Louis XIV and Quietism
His personal interest in the question of Quietism was shown in 1694, when, at the suggestion of Madame de Maintenon, he ordered three commissioners -- Noailles, Bossuet, and Tronsen -- to draw up the Issy articles for the signature of Madame Guyon and Fénelon. In July, 1697, he asked the pope, in a personal letter, to pronounce as soon as possible upon the book "Maximes des Saints"; in 1698 he again insisted, threatening that if the condemnation were deferred, the Archbishop of Paris, who was already causing the "Maximes" to be censured by twelve professors of the Sorbonne, should take action. Here again, as in the matter of Jansenism, Louis evinced a great zeal for correctness of doctrine and, on the other hand, an obstinate Gallicanism ready at every moment to prosecute a doctrine apart from and without the pope, if the pope himself hesitated to proceed against it.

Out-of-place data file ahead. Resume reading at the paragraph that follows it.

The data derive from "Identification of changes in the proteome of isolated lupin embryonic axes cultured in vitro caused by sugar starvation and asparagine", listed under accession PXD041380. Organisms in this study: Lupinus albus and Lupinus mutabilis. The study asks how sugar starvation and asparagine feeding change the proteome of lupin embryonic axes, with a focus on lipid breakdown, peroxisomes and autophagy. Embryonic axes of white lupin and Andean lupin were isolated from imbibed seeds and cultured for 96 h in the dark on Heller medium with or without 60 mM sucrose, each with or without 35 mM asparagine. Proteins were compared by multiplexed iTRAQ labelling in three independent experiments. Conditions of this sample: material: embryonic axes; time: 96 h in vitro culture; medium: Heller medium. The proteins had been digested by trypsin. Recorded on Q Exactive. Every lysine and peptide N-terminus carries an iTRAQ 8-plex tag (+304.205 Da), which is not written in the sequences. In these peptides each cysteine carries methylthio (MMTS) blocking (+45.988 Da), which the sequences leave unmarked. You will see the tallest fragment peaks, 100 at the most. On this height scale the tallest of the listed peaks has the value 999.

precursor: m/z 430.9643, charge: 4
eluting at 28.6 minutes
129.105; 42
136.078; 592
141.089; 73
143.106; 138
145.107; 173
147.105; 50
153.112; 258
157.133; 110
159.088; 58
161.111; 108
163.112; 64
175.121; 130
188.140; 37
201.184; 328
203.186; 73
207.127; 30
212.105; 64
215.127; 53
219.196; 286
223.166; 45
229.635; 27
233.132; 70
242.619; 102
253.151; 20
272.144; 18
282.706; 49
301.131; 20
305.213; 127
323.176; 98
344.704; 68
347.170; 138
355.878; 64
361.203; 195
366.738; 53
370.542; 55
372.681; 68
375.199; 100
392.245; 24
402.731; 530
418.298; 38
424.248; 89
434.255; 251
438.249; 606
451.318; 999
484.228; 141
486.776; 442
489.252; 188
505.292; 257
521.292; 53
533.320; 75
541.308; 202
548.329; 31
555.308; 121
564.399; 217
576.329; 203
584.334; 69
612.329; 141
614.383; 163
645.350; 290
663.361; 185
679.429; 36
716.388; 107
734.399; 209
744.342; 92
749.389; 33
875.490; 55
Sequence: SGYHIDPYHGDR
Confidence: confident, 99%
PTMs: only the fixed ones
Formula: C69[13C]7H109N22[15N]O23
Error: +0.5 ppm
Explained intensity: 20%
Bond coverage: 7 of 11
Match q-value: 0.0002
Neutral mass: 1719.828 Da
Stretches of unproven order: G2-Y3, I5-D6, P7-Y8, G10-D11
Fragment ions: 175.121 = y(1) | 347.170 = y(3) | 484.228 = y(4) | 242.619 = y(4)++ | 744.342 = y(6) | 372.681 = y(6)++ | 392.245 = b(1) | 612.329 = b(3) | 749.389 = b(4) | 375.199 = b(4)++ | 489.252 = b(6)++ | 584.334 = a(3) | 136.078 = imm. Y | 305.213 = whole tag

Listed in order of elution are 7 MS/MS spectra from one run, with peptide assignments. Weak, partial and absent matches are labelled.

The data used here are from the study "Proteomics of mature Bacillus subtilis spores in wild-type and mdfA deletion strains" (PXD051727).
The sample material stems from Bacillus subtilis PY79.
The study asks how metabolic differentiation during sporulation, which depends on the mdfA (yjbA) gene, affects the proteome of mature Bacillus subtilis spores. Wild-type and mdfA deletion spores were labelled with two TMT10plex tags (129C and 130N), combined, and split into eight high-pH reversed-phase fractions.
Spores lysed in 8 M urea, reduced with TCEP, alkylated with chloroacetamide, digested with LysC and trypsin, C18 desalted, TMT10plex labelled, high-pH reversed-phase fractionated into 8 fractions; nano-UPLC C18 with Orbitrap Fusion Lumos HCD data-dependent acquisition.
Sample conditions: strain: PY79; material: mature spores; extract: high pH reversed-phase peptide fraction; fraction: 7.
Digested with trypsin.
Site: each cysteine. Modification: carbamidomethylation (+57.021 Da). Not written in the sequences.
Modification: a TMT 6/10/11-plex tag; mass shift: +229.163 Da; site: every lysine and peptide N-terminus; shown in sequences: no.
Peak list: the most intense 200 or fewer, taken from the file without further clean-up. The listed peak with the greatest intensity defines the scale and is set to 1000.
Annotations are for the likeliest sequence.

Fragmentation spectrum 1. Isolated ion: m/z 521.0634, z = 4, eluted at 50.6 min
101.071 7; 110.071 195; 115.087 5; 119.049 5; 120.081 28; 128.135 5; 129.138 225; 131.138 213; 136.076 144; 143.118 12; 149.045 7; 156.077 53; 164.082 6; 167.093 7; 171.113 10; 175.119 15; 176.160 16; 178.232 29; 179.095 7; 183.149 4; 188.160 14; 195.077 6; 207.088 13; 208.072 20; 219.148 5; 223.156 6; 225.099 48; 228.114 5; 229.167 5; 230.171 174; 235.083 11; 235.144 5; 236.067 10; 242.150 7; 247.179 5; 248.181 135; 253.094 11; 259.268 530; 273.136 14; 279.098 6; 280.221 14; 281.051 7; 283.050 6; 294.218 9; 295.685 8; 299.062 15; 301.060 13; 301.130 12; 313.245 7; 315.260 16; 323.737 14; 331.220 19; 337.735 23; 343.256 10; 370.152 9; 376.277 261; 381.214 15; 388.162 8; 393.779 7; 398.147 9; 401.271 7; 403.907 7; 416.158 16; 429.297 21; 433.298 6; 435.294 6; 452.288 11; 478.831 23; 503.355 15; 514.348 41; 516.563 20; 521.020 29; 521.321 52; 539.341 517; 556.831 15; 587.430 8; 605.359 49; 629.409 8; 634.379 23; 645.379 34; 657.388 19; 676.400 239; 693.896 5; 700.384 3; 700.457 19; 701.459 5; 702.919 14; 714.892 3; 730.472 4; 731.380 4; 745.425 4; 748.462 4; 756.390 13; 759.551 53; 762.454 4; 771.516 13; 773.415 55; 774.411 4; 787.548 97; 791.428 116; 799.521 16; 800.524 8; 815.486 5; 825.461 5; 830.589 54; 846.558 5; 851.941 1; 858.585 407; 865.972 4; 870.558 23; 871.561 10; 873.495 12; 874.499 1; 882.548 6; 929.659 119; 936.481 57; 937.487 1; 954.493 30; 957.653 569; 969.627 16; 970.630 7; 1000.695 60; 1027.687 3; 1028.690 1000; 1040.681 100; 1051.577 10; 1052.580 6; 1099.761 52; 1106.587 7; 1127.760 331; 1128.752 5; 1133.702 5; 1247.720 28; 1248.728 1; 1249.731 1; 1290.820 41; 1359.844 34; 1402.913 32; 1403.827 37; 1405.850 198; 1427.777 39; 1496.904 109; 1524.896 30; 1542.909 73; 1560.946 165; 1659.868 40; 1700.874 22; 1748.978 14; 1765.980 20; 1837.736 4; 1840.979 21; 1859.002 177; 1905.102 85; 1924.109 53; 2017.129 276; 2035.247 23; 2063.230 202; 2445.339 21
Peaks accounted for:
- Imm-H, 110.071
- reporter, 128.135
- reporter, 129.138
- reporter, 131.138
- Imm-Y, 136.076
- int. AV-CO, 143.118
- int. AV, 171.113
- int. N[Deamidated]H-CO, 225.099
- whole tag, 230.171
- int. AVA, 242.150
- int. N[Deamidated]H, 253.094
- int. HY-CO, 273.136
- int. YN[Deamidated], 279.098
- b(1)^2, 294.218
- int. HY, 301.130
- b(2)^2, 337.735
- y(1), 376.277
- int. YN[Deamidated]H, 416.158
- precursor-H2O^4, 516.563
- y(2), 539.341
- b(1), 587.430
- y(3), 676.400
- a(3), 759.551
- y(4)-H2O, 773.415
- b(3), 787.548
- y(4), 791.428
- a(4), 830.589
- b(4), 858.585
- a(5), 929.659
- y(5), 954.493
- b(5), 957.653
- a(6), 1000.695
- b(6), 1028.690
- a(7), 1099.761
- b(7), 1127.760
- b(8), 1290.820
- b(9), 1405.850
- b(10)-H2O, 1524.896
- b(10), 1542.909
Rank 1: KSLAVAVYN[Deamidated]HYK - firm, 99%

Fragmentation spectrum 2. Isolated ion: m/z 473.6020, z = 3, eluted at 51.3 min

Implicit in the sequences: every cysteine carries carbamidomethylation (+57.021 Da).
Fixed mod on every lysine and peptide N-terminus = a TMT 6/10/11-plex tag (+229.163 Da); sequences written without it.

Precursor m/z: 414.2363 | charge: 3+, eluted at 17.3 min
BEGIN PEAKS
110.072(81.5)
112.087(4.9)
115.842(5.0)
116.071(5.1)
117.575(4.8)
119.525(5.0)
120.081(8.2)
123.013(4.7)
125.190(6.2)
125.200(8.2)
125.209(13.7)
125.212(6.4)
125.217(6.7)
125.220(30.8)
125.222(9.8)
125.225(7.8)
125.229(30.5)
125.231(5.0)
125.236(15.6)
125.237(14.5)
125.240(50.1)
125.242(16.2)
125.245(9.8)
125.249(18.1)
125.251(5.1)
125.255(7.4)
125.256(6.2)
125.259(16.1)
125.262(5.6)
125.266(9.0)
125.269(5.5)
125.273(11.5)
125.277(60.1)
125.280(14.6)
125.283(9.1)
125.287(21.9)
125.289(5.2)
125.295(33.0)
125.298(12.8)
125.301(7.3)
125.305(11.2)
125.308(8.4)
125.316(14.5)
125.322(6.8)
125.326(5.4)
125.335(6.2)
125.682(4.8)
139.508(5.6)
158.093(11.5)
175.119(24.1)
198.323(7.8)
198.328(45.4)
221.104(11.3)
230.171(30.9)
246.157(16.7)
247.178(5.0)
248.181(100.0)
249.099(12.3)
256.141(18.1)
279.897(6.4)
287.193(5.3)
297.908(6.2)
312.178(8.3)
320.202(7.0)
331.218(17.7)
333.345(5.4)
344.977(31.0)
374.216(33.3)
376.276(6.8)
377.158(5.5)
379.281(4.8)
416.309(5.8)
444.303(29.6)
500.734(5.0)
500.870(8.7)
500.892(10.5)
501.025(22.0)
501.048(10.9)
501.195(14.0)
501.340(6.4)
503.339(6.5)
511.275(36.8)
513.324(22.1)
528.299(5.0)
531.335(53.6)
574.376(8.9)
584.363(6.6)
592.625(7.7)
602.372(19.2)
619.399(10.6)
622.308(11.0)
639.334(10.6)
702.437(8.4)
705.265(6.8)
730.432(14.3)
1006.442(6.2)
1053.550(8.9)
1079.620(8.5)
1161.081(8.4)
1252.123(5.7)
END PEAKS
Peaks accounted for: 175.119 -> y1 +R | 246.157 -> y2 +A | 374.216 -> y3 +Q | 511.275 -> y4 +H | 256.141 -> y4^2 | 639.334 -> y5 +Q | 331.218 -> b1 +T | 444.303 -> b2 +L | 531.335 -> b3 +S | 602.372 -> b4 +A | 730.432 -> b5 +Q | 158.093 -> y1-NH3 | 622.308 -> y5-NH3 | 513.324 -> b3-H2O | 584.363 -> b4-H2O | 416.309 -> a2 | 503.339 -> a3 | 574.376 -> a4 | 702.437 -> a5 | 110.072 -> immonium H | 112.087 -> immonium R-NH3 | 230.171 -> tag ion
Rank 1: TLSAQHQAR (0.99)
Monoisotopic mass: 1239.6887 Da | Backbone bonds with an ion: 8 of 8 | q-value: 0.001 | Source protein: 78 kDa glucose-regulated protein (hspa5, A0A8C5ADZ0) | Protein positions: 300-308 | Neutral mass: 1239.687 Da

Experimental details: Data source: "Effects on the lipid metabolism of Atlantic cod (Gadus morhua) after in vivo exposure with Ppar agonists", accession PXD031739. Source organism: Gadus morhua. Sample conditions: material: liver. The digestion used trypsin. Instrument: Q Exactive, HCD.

Louis XIV and Protestants